Saturday, February 16, 2008

Super Size Me - the Swedish Experiment

A research from Linkoping University, Sweden, published in the medical journal "Gut", showed that regular indulging in fast food caused, in less than 4 weeks, a pathologic rise in the level of a liver enzyme, alanine aminotransferase (ALT) in the blood. The fast food experiment subjects aimed for a body weight increase of 5-15% by eating at least two fast food-based meals a day with the goal to double the regular caloric intake in combination with adoption of a sedentary lifestyle for four weeks. They limited their daily exercise to less than 5000 steps for 4 weeks. The authors suggested that an increased flow of monosaccharides to the liver could induce the production of the enzyme in the liver cells. The authors, therefore, recommended that physicians should include not only questions about alcohol intake, but also recent excessive food intake, when evaluating reasons for a new elevation of ALT.

An article in the Guardian gave a little history how the Dr. Fredrik H Nystrom's Swedish experiment design was influenced by Morgan Spurlock's 2004 documentary "Super Size Me", in which Spurlock ate nothing but McDonald's food for a month. You may remember that doctors urged him to abandon his experiment after getting the results of blood tests which show that his liver is so badly damaged it looks as though it is the result of heavy drinking. The results of the Swedish study did document liver enzyme test abnormalities, but those were not as dramatic as Spurlock's.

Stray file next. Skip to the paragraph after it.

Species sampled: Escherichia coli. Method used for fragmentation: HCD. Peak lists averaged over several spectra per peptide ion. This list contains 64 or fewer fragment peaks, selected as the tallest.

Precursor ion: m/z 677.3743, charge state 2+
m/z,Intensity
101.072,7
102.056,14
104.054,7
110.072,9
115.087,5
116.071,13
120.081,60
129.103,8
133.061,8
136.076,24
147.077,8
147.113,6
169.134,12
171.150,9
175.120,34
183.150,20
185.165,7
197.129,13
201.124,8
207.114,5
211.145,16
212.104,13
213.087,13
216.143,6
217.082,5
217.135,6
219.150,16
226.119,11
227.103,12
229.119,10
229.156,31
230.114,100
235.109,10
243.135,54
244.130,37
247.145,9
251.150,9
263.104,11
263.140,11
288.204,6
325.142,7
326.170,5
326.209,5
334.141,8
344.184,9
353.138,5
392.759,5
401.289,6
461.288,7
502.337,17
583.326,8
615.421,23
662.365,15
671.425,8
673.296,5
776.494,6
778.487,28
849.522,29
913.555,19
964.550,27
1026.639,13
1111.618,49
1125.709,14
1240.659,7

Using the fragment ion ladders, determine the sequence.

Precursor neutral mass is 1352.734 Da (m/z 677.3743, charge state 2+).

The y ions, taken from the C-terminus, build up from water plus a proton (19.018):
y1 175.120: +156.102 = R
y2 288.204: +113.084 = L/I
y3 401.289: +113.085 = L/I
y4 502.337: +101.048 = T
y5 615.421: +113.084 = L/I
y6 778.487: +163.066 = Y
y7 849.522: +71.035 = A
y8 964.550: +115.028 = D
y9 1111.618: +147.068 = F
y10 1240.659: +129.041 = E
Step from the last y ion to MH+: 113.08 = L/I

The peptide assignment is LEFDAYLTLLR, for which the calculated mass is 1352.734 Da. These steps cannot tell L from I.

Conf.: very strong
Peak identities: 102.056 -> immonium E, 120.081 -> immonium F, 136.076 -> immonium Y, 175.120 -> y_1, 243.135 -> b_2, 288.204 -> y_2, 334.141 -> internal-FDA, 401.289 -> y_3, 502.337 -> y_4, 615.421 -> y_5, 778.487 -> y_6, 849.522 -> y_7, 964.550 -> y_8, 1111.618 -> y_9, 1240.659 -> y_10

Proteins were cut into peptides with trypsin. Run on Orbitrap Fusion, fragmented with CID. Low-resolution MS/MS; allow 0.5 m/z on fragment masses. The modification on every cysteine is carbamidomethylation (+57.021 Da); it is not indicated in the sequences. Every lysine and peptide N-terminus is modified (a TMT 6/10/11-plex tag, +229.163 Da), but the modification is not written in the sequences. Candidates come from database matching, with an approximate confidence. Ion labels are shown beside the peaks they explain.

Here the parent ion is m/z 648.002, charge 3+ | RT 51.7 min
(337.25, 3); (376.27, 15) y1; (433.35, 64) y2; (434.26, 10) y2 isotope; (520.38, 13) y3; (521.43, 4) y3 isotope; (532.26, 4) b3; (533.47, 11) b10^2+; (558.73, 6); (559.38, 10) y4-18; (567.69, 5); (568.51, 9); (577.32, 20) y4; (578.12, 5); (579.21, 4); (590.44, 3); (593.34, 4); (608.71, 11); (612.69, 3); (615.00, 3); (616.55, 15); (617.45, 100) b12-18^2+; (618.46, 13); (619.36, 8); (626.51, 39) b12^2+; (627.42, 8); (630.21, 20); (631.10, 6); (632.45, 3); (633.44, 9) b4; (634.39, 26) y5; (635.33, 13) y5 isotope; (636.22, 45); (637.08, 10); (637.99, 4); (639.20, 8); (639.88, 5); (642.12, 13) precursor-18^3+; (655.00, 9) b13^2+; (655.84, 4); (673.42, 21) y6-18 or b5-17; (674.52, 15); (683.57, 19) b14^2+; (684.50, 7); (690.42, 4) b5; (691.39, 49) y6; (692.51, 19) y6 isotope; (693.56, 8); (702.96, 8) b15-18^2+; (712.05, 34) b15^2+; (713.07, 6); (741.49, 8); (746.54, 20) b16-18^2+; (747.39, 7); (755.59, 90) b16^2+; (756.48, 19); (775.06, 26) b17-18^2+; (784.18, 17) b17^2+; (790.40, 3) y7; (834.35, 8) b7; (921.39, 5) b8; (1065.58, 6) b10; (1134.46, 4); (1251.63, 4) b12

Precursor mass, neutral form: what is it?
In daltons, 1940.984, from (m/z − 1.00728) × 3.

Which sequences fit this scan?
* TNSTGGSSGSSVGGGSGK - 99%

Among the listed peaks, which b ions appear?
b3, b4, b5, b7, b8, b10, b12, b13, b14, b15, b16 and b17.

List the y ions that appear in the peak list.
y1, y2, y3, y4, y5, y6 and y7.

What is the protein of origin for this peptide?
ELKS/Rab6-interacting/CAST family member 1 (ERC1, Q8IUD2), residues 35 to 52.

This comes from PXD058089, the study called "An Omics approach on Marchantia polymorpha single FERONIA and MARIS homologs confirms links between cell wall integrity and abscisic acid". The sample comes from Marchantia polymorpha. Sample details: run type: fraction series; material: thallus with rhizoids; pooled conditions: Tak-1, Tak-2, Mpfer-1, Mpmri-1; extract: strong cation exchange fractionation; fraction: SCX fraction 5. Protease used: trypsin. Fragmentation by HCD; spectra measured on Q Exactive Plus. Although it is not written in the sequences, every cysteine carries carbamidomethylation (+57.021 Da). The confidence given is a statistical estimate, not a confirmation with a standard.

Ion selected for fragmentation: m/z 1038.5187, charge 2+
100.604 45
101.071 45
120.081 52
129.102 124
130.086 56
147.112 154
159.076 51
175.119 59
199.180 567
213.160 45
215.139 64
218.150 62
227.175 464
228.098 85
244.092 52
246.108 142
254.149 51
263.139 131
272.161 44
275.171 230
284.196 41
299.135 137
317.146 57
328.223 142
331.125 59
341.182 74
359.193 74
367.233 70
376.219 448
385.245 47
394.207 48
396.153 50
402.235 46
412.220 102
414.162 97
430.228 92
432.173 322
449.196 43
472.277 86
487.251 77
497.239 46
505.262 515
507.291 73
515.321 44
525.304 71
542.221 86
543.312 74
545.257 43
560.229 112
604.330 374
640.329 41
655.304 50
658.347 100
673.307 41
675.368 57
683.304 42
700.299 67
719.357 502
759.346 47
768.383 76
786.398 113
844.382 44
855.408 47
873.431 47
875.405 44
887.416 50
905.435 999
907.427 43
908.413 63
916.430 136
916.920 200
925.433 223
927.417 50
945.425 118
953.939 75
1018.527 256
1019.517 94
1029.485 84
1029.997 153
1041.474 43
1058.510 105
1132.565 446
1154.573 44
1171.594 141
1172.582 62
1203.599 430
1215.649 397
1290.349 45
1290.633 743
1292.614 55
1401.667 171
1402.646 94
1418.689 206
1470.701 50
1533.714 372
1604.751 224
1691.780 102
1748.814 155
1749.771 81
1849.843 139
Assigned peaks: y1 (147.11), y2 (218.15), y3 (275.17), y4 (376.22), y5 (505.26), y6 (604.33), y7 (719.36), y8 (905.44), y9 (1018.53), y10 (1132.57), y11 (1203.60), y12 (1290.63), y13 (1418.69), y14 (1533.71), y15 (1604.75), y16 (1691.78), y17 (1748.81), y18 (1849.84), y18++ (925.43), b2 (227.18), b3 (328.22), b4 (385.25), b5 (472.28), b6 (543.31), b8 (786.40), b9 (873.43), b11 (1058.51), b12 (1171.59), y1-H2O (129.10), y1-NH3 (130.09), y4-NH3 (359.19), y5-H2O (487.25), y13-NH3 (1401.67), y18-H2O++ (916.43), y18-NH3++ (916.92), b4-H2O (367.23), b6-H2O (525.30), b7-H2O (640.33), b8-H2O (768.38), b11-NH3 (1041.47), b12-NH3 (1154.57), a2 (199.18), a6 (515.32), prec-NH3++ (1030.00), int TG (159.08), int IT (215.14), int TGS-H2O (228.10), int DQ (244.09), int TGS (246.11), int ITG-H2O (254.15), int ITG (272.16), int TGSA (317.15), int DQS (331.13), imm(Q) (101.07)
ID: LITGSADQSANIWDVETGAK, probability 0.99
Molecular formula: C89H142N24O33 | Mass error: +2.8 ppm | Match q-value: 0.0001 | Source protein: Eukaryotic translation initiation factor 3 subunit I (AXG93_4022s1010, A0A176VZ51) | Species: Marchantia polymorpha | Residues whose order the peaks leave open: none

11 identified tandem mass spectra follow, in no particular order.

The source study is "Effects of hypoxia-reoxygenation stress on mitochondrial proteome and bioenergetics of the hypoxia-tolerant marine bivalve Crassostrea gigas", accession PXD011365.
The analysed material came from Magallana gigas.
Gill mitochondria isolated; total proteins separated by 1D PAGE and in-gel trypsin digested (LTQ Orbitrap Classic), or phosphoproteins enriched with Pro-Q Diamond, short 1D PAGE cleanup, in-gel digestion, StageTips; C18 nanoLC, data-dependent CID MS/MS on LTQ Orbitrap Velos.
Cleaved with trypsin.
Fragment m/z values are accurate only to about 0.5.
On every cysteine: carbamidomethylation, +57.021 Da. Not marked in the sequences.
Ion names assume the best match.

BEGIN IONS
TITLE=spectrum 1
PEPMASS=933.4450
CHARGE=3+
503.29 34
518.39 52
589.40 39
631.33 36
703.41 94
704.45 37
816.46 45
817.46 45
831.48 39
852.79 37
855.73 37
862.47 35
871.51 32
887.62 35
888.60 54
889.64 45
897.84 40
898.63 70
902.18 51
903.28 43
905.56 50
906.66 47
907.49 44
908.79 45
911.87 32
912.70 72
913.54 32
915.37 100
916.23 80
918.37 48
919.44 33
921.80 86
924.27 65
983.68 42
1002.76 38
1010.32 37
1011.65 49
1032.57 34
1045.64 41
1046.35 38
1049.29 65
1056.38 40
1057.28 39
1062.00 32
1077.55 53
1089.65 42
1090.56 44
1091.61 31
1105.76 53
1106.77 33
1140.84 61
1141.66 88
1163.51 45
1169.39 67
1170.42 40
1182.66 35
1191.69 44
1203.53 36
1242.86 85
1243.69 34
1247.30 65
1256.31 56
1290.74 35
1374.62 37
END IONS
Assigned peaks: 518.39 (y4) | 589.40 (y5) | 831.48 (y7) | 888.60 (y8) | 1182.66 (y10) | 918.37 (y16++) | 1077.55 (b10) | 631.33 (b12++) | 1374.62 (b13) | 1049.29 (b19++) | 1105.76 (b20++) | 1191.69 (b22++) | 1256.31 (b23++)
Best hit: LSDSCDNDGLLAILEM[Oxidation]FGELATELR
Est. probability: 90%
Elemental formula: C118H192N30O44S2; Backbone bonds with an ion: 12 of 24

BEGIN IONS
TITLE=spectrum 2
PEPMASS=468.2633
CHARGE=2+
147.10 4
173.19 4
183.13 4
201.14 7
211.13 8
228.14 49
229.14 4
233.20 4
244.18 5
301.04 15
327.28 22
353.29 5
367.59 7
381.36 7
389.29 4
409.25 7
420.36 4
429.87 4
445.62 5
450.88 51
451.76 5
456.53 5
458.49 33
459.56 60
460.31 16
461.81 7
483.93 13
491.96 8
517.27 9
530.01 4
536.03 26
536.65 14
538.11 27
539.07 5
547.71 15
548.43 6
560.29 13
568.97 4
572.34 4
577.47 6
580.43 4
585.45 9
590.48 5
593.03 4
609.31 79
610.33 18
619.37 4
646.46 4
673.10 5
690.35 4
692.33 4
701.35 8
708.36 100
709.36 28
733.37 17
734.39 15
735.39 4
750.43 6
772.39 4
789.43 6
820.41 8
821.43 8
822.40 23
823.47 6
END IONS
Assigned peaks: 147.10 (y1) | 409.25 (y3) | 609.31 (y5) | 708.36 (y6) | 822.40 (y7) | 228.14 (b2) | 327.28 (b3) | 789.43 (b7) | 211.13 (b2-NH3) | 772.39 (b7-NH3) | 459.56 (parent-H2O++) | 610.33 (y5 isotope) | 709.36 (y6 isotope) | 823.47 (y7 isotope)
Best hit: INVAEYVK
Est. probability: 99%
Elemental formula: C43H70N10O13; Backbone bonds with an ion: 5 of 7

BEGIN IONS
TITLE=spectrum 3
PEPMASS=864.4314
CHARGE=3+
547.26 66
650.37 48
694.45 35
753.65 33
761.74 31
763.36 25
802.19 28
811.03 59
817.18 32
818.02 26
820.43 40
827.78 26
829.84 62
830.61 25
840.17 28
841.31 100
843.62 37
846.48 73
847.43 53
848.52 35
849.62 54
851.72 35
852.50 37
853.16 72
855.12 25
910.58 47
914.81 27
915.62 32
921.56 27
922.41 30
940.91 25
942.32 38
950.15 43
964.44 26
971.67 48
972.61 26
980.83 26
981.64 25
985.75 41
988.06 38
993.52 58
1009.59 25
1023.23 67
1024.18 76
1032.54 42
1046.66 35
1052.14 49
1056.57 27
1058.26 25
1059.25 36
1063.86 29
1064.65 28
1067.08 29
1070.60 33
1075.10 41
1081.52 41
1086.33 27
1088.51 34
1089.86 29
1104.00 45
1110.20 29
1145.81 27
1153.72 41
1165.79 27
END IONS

It is actually not necessarily a matter of whether the food is consumed from McDonald's, a family restaurant, or cooked at home. It is not entirely a matter of whether the food is "fast food" or a fully served multi-course meal in a fancy restaurant. The central issue is all about choices. How many calories, how many of those are proteins, how many are from carbs, and how many are from fat. Wherever you eat, you have to make the best choices regarding the portions and the quality of food. Stay healthy!


Fast food based hyper-alimentation can induce rapid and profound elevation of serum alanine aminotransferase in healthy subjects. Stergios Kechagias, Åsa Ernersson, Olof Dahlqvist, Peter Lundberg, Torbjörn Lindström, and Fredrik H Nystrom. Gut 2008 Feb 14; [Epub ahead of print] PMID: 18276725